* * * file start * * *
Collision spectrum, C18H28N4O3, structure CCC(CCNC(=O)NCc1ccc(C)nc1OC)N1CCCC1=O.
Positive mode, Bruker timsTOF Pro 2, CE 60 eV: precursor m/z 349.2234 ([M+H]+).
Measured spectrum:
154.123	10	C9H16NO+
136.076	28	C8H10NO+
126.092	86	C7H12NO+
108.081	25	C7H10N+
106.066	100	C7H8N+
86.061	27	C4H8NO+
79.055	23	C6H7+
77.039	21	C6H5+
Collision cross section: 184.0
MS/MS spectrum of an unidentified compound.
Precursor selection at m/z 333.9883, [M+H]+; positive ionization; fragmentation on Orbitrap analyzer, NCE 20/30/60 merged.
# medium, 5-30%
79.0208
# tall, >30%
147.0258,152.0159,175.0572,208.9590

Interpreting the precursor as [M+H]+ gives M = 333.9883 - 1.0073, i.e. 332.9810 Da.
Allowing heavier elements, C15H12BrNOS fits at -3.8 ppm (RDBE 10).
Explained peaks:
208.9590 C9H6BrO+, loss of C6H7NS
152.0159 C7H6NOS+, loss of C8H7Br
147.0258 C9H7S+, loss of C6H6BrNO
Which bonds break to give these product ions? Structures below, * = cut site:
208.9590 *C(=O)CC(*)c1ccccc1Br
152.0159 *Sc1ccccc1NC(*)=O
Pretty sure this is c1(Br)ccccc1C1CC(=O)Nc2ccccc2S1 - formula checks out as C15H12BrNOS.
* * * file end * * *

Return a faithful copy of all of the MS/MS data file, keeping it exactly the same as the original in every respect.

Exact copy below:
Collision spectrum, C18H28N4O3, structure CCC(CCNC(=O)NCc1ccc(C)nc1OC)N1CCCC1=O.
Positive mode, Bruker timsTOF Pro 2, CE 60 eV: precursor m/z 349.2234 ([M+H]+).
Measured spectrum:
154.123	10	C9H16NO+
136.076	28	C8H10NO+
126.092	86	C7H12NO+
108.081	25	C7H10N+
106.066	100	C7H8N+
86.061	27	C4H8NO+
79.055	23	C6H7+
77.039	21	C6H5+
Collision cross section: 184.0
MS/MS spectrum of an unidentified compound.
Precursor selection at m/z 333.9883, [M+H]+; positive ionization; fragmentation on Orbitrap analyzer, NCE 20/30/60 merged.
# medium, 5-30%
79.0208
# tall, >30%
147.0258,152.0159,175.0572,208.9590

Interpreting the precursor as [M+H]+ gives M = 333.9883 - 1.0073, i.e. 332.9810 Da.
Allowing heavier elements, C15H12BrNOS fits at -3.8 ppm (RDBE 10).
Explained peaks:
208.9590 C9H6BrO+, loss of C6H7NS
152.0159 C7H6NOS+, loss of C8H7Br
147.0258 C9H7S+, loss of C6H6BrNO
Which bonds break to give these product ions? Structures below, * = cut site:
208.9590 *C(=O)CC(*)c1ccccc1Br
152.0159 *Sc1ccccc1NC(*)=O
Pretty sure this is c1(Br)ccccc1C1CC(=O)Nc2ccccc2S1 - formula checks out as C15H12BrNOS.